This is a tutorial for implimenting a memory remanence attack via LiveUSB, with a long explanation beforehand. It'd be posted in the tutorials section, but my account is new and I'm too lazy to come back in three days when I can post there or whatever arbitrary limit there is. I'd appreciate a mod moving this thread over, and fixing the links so they aren't in quotes... Anyways. Onto the goods.


A "memory remanence attack", put simply, is dumping the RAM contents of a computer - after a reboot, or even after removing it from your computer. Yes yes, DRAM is volatile, but to quell the voices in your head I'll link to some backround early on, and explain things. I'm 20 and have no formal education in the field so I may mess up a few details, but this is accurate to the best of my knowledge, observations, and experiences. Don't bite my head off, just point out any issues and I'll edit my post.

Please read this link before continuing:
As the link above shows, it is possible to dump the contents of RAM after power is removed. While the data in RAM is quickly lost, the loss happens over a period longer than your average reboot. When you reboot your desktop - depending on the configuration - the power supply breaks(in the sense of a switch) the electronic circut on the motherboard required to supply power to the RAM and CPU by turning off a transistor. Potential difference(voltage) in the primary path of the circut is lost(this can be seen with a multimeter), capacitors start self discharging at a high rate - leading to a neutral charge the circut in about 10 seconds. This is why your ram loses it's data - it is essentially a bank of capacitors(albeit highly specialized) - and about how long the data has to live.

Other times, RAM has longer to live. Like I indirectly said above, not all computers remove power so abruptly. Some(if not many, I don't know as I don't have many test samples) desktops use the same methods of shutting down as laptops, leaving power in the circut as there is less drain. Modern laptops shut down via ACPI/BIOS calls which are more graceful, and modern laptop components have much lower drain than their desktop counterparts. Even after the laptop(atleast the ones I've got access to test) is shut off, there is still peak(operating) power within the circut for awhile, and even when "fully powered down" the laptop still maintains a steady charge in the circut(although lower than operating) thanks to the battery and more efficient electronic components. This leads to RAM life with little corruption for up to 15 minutes without requiring cooling.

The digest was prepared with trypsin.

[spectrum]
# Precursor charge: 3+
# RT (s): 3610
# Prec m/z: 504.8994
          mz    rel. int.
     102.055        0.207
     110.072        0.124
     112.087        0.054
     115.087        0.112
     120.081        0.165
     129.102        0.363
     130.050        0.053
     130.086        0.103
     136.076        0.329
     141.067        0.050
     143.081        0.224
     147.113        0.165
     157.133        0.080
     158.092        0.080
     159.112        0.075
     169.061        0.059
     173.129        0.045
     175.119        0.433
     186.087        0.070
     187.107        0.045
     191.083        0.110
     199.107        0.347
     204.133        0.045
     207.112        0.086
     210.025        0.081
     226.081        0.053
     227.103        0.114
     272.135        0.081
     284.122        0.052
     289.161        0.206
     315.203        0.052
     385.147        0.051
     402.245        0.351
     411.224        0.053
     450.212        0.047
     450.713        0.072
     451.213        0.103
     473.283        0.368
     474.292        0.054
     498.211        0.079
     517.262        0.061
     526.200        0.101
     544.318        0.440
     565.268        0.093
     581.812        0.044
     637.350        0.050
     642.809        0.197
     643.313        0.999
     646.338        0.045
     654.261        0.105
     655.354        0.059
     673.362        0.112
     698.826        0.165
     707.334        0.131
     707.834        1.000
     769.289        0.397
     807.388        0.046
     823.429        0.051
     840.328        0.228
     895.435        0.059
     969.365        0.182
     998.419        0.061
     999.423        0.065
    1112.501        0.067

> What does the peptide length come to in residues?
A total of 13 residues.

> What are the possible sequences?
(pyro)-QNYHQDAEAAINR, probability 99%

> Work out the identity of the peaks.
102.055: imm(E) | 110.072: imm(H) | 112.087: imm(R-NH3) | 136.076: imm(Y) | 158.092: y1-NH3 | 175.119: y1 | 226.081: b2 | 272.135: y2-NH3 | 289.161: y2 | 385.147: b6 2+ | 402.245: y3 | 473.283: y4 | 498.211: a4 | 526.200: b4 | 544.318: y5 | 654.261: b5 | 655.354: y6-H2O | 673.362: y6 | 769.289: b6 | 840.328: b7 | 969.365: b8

Now we're on that topic... cooling. If you read the above link, and browsed around, you noticed them going nuts with duster and liquid nitrogen. The reasoning behind this is that electronic components discharge potential difference rather rapidly at room temperature. When cooled, the capacitors(I don't believe they're technically called capacitors in EE, but a more specific term, someone remind me of it please) in your RAM discharge slower than at operating temperatures, meaning the bits remain intact, and the circutry can still detect them. Supposedly they did an hour without signifigant degredation while using liquid nitrogen to cool the RAM, but computer duster works just fine.

I will say that not all duster is created equally. Don't spray duster directly on your laptop the way they do, you may short it out. Some propellants used may be conductive, and if you're anywhere humid the resulting condensation is definitely conductive. Make a custom heatsink or something and spray that.

Anyways, the resulting information recovered from RAM can be very useful, and widely varied. Chat sessions that you had days ago remain in memory, your operating system keeps a disk cache, and your browser keeps an image cache. This allows previous "secure" conversations to be recovered, or your porn niche determined... or whatever else you're worried about. Onto the goodies!